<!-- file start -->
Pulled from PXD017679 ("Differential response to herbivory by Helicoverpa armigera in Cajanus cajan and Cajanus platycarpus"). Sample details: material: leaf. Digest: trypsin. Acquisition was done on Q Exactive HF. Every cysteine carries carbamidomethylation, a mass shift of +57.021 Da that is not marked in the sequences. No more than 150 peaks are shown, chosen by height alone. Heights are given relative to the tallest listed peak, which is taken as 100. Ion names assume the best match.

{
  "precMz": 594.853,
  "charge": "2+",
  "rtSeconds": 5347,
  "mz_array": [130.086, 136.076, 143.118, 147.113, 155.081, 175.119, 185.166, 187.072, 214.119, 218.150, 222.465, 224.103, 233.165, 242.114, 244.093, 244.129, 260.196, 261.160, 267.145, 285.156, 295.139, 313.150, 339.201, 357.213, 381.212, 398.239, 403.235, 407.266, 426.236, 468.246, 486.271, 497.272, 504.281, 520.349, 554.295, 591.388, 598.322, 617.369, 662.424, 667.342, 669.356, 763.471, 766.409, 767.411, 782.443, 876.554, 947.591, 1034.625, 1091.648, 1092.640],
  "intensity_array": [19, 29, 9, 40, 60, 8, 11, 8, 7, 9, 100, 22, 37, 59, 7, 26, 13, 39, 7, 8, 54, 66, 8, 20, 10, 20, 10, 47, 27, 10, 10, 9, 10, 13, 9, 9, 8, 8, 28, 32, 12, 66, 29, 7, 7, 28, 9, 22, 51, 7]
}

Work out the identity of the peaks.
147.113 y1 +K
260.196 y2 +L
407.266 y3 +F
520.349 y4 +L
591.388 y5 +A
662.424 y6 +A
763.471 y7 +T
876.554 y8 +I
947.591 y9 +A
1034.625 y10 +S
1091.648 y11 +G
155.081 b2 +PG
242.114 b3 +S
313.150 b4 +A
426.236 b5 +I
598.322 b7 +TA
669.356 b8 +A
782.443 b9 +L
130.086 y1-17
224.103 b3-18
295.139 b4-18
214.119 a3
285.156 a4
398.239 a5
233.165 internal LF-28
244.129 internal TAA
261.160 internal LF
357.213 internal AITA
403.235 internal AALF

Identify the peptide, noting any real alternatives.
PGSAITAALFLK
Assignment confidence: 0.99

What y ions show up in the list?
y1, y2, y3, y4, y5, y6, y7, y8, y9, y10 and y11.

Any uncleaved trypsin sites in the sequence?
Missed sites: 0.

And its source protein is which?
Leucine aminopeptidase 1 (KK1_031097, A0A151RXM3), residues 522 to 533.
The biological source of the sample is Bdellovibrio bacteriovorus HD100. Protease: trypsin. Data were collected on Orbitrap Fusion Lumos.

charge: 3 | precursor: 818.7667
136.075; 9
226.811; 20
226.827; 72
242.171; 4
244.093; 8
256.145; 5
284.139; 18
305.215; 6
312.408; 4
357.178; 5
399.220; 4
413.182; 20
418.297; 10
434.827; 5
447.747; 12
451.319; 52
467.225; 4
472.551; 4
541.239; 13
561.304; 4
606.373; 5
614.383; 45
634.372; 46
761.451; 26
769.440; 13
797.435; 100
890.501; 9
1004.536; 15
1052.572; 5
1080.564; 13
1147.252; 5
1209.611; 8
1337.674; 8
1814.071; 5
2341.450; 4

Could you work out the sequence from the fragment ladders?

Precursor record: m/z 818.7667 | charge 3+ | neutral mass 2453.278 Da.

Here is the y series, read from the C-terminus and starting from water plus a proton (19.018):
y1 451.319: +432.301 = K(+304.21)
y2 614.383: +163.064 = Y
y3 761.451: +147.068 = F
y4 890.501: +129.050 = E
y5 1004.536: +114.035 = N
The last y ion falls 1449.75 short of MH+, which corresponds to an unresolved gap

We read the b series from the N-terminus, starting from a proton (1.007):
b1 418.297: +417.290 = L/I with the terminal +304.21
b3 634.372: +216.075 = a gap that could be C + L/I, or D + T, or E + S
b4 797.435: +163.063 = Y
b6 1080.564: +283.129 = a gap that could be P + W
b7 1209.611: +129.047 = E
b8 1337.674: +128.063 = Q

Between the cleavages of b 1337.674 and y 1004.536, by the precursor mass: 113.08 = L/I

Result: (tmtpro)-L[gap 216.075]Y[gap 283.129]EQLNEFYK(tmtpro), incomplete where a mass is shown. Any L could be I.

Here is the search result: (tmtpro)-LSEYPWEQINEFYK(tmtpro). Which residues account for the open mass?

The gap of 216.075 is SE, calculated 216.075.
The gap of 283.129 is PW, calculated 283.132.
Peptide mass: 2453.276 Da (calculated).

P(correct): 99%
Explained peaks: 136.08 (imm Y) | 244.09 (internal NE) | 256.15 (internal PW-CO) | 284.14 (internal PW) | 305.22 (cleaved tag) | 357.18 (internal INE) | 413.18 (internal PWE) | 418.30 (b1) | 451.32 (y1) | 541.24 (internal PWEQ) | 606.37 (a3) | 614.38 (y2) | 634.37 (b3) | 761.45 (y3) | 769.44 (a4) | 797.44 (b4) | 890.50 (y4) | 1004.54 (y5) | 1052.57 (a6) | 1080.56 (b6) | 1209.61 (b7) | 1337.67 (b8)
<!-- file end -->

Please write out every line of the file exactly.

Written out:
Pulled from PXD017679 ("Differential response to herbivory by Helicoverpa armigera in Cajanus cajan and Cajanus platycarpus"). Sample details: material: leaf. Digest: trypsin. Acquisition was done on Q Exactive HF. Every cysteine carries carbamidomethylation, a mass shift of +57.021 Da that is not marked in the sequences. No more than 150 peaks are shown, chosen by height alone. Heights are given relative to the tallest listed peak, which is taken as 100. Ion names assume the best match.

{
  "precMz": 594.853,
  "charge": "2+",
  "rtSeconds": 5347,
  "mz_array": [130.086, 136.076, 143.118, 147.113, 155.081, 175.119, 185.166, 187.072, 214.119, 218.150, 222.465, 224.103, 233.165, 242.114, 244.093, 244.129, 260.196, 261.160, 267.145, 285.156, 295.139, 313.150, 339.201, 357.213, 381.212, 398.239, 403.235, 407.266, 426.236, 468.246, 486.271, 497.272, 504.281, 520.349, 554.295, 591.388, 598.322, 617.369, 662.424, 667.342, 669.356, 763.471, 766.409, 767.411, 782.443, 876.554, 947.591, 1034.625, 1091.648, 1092.640],
  "intensity_array": [19, 29, 9, 40, 60, 8, 11, 8, 7, 9, 100, 22, 37, 59, 7, 26, 13, 39, 7, 8, 54, 66, 8, 20, 10, 20, 10, 47, 27, 10, 10, 9, 10, 13, 9, 9, 8, 8, 28, 32, 12, 66, 29, 7, 7, 28, 9, 22, 51, 7]
}

Work out the identity of the peaks.
147.113 y1 +K
260.196 y2 +L
407.266 y3 +F
520.349 y4 +L
591.388 y5 +A
662.424 y6 +A
763.471 y7 +T
876.554 y8 +I
947.591 y9 +A
1034.625 y10 +S
1091.648 y11 +G
155.081 b2 +PG
242.114 b3 +S
313.150 b4 +A
426.236 b5 +I
598.322 b7 +TA
669.356 b8 +A
782.443 b9 +L
130.086 y1-17
224.103 b3-18
295.139 b4-18
214.119 a3
285.156 a4
398.239 a5
233.165 internal LF-28
244.129 internal TAA
261.160 internal LF
357.213 internal AITA
403.235 internal AALF

Identify the peptide, noting any real alternatives.
PGSAITAALFLK
Assignment confidence: 0.99

What y ions show up in the list?
y1, y2, y3, y4, y5, y6, y7, y8, y9, y10 and y11.

Any uncleaved trypsin sites in the sequence?
Missed sites: 0.

And its source protein is which?
Leucine aminopeptidase 1 (KK1_031097, A0A151RXM3), residues 522 to 533.
The biological source of the sample is Bdellovibrio bacteriovorus HD100. Protease: trypsin. Data were collected on Orbitrap Fusion Lumos.

charge: 3 | precursor: 818.7667
136.075; 9
226.811; 20
226.827; 72
242.171; 4
244.093; 8
256.145; 5
284.139; 18
305.215; 6
312.408; 4
357.178; 5
399.220; 4
413.182; 20
418.297; 10
434.827; 5
447.747; 12
451.319; 52
467.225; 4
472.551; 4
541.239; 13
561.304; 4
606.373; 5
614.383; 45
634.372; 46
761.451; 26
769.440; 13
797.435; 100
890.501; 9
1004.536; 15
1052.572; 5
1080.564; 13
1147.252; 5
1209.611; 8
1337.674; 8
1814.071; 5
2341.450; 4

Could you work out the sequence from the fragment ladders?

Precursor record: m/z 818.7667 | charge 3+ | neutral mass 2453.278 Da.

Here is the y series, read from the C-terminus and starting from water plus a proton (19.018):
y1 451.319: +432.301 = K(+304.21)
y2 614.383: +163.064 = Y
y3 761.451: +147.068 = F
y4 890.501: +129.050 = E
y5 1004.536: +114.035 = N
The last y ion falls 1449.75 short of MH+, which corresponds to an unresolved gap

We read the b series from the N-terminus, starting from a proton (1.007):
b1 418.297: +417.290 = L/I with the terminal +304.21
b3 634.372: +216.075 = a gap that could be C + L/I, or D + T, or E + S
b4 797.435: +163.063 = Y
b6 1080.564: +283.129 = a gap that could be P + W
b7 1209.611: +129.047 = E
b8 1337.674: +128.063 = Q

Between the cleavages of b 1337.674 and y 1004.536, by the precursor mass: 113.08 = L/I

Result: (tmtpro)-L[gap 216.075]Y[gap 283.129]EQLNEFYK(tmtpro), incomplete where a mass is shown. Any L could be I.

Here is the search result: (tmtpro)-LSEYPWEQINEFYK(tmtpro). Which residues account for the open mass?

The gap of 216.075 is SE, calculated 216.075.
The gap of 283.129 is PW, calculated 283.132.
Peptide mass: 2453.276 Da (calculated).

P(correct): 99%
Explained peaks: 136.08 (imm Y) | 244.09 (internal NE) | 256.15 (internal PW-CO) | 284.14 (internal PW) | 305.22 (cleaved tag) | 357.18 (internal INE) | 413.18 (internal PWE) | 418.30 (b1) | 451.32 (y1) | 541.24 (internal PWEQ) | 606.37 (a3) | 614.38 (y2) | 634.37 (b3) | 761.45 (y3) | 769.44 (a4) | 797.44 (b4) | 890.50 (y4) | 1004.54 (y5) | 1052.57 (a6) | 1080.56 (b6) | 1209.61 (b7) | 1337.67 (b8)